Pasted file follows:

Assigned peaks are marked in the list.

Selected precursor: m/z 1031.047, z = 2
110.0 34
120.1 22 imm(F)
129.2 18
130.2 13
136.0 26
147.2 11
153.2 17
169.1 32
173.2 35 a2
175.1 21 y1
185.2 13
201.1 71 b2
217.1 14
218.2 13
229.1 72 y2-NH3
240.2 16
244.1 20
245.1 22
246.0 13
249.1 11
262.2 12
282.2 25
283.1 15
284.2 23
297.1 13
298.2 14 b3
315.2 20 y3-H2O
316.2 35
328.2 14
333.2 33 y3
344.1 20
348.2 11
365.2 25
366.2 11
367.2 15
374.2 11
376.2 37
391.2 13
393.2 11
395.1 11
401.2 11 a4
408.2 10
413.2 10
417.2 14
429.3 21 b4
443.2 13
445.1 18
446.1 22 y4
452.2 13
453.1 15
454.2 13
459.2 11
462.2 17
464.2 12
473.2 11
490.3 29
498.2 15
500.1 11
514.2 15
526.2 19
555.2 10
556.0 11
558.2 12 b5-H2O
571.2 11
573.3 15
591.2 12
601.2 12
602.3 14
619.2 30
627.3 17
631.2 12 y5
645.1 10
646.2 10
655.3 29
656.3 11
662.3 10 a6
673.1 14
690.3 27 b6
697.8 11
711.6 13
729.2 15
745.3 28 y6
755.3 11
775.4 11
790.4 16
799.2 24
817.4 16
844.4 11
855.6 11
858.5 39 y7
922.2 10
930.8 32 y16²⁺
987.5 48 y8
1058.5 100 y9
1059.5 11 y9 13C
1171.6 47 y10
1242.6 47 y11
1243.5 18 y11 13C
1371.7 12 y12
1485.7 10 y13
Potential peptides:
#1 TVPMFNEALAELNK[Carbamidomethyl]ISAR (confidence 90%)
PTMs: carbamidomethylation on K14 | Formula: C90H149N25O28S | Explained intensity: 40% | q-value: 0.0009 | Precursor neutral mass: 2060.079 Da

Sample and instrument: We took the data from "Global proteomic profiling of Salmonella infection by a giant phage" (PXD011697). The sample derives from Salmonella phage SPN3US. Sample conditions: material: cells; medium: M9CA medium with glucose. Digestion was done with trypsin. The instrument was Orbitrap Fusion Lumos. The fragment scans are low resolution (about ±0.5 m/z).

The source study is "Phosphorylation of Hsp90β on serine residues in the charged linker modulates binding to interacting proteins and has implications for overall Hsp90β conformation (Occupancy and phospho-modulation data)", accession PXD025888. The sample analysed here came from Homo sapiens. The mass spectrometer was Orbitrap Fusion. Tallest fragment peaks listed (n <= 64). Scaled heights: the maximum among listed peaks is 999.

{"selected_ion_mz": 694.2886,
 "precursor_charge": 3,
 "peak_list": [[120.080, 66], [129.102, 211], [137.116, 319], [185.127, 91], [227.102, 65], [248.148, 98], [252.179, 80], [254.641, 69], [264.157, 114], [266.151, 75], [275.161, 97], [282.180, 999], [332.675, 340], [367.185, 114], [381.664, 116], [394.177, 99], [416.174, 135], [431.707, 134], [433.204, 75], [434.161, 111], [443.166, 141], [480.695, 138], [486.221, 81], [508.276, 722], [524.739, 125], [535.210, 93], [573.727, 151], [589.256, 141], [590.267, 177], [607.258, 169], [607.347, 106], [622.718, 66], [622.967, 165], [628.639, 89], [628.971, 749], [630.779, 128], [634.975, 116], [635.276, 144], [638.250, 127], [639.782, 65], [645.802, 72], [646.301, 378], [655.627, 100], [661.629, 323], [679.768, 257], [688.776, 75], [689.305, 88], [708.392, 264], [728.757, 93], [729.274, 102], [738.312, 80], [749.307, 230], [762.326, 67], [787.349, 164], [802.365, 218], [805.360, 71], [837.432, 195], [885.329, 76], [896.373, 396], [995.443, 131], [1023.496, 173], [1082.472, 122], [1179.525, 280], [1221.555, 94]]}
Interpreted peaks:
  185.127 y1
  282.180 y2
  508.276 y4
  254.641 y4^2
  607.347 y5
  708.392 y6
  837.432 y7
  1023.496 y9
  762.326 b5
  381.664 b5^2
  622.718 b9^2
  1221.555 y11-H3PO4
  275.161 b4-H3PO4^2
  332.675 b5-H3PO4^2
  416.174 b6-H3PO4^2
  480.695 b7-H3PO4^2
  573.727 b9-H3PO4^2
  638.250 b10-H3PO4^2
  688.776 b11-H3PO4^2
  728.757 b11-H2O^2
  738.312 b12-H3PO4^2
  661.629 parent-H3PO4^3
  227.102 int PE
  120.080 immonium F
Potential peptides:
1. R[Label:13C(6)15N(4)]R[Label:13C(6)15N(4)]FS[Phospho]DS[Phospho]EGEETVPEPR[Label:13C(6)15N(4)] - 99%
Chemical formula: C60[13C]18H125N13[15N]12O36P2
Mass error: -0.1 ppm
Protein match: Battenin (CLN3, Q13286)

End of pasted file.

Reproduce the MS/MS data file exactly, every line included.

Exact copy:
Assigned peaks are marked in the list.

Selected precursor: m/z 1031.047, z = 2
110.0 34
120.1 22 imm(F)
129.2 18
130.2 13
136.0 26
147.2 11
153.2 17
169.1 32
173.2 35 a2
175.1 21 y1
185.2 13
201.1 71 b2
217.1 14
218.2 13
229.1 72 y2-NH3
240.2 16
244.1 20
245.1 22
246.0 13
249.1 11
262.2 12
282.2 25
283.1 15
284.2 23
297.1 13
298.2 14 b3
315.2 20 y3-H2O
316.2 35
328.2 14
333.2 33 y3
344.1 20
348.2 11
365.2 25
366.2 11
367.2 15
374.2 11
376.2 37
391.2 13
393.2 11
395.1 11
401.2 11 a4
408.2 10
413.2 10
417.2 14
429.3 21 b4
443.2 13
445.1 18
446.1 22 y4
452.2 13
453.1 15
454.2 13
459.2 11
462.2 17
464.2 12
473.2 11
490.3 29
498.2 15
500.1 11
514.2 15
526.2 19
555.2 10
556.0 11
558.2 12 b5-H2O
571.2 11
573.3 15
591.2 12
601.2 12
602.3 14
619.2 30
627.3 17
631.2 12 y5
645.1 10
646.2 10
655.3 29
656.3 11
662.3 10 a6
673.1 14
690.3 27 b6
697.8 11
711.6 13
729.2 15
745.3 28 y6
755.3 11
775.4 11
790.4 16
799.2 24
817.4 16
844.4 11
855.6 11
858.5 39 y7
922.2 10
930.8 32 y16²⁺
987.5 48 y8
1058.5 100 y9
1059.5 11 y9 13C
1171.6 47 y10
1242.6 47 y11
1243.5 18 y11 13C
1371.7 12 y12
1485.7 10 y13
Potential peptides:
#1 TVPMFNEALAELNK[Carbamidomethyl]ISAR (confidence 90%)
PTMs: carbamidomethylation on K14 | Formula: C90H149N25O28S | Explained intensity: 40% | q-value: 0.0009 | Precursor neutral mass: 2060.079 Da

Sample and instrument: We took the data from "Global proteomic profiling of Salmonella infection by a giant phage" (PXD011697). The sample derives from Salmonella phage SPN3US. Sample conditions: material: cells; medium: M9CA medium with glucose. Digestion was done with trypsin. The instrument was Orbitrap Fusion Lumos. The fragment scans are low resolution (about ±0.5 m/z).

The source study is "Phosphorylation of Hsp90β on serine residues in the charged linker modulates binding to interacting proteins and has implications for overall Hsp90β conformation (Occupancy and phospho-modulation data)", accession PXD025888. The sample analysed here came from Homo sapiens. The mass spectrometer was Orbitrap Fusion. Tallest fragment peaks listed (n <= 64). Scaled heights: the maximum among listed peaks is 999.

{"selected_ion_mz": 694.2886,
 "precursor_charge": 3,
 "peak_list": [[120.080, 66], [129.102, 211], [137.116, 319], [185.127, 91], [227.102, 65], [248.148, 98], [252.179, 80], [254.641, 69], [264.157, 114], [266.151, 75], [275.161, 97], [282.180, 999], [332.675, 340], [367.185, 114], [381.664, 116], [394.177, 99], [416.174, 135], [431.707, 134], [433.204, 75], [434.161, 111], [443.166, 141], [480.695, 138], [486.221, 81], [508.276, 722], [524.739, 125], [535.210, 93], [573.727, 151], [589.256, 141], [590.267, 177], [607.258, 169], [607.347, 106], [622.718, 66], [622.967, 165], [628.639, 89], [628.971, 749], [630.779, 128], [634.975, 116], [635.276, 144], [638.250, 127], [639.782, 65], [645.802, 72], [646.301, 378], [655.627, 100], [661.629, 323], [679.768, 257], [688.776, 75], [689.305, 88], [708.392, 264], [728.757, 93], [729.274, 102], [738.312, 80], [749.307, 230], [762.326, 67], [787.349, 164], [802.365, 218], [805.360, 71], [837.432, 195], [885.329, 76], [896.373, 396], [995.443, 131], [1023.496, 173], [1082.472, 122], [1179.525, 280], [1221.555, 94]]}
Interpreted peaks:
  185.127 y1
  282.180 y2
  508.276 y4
  254.641 y4^2
  607.347 y5
  708.392 y6
  837.432 y7
  1023.496 y9
  762.326 b5
  381.664 b5^2
  622.718 b9^2
  1221.555 y11-H3PO4
  275.161 b4-H3PO4^2
  332.675 b5-H3PO4^2
  416.174 b6-H3PO4^2
  480.695 b7-H3PO4^2
  573.727 b9-H3PO4^2
  638.250 b10-H3PO4^2
  688.776 b11-H3PO4^2
  728.757 b11-H2O^2
  738.312 b12-H3PO4^2
  661.629 parent-H3PO4^3
  227.102 int PE
  120.080 immonium F
Potential peptides:
1. R[Label:13C(6)15N(4)]R[Label:13C(6)15N(4)]FS[Phospho]DS[Phospho]EGEETVPEPR[Label:13C(6)15N(4)] - 99%
Chemical formula: C60[13C]18H125N13[15N]12O36P2
Mass error: -0.1 ppm
Protein match: Battenin (CLN3, Q13286)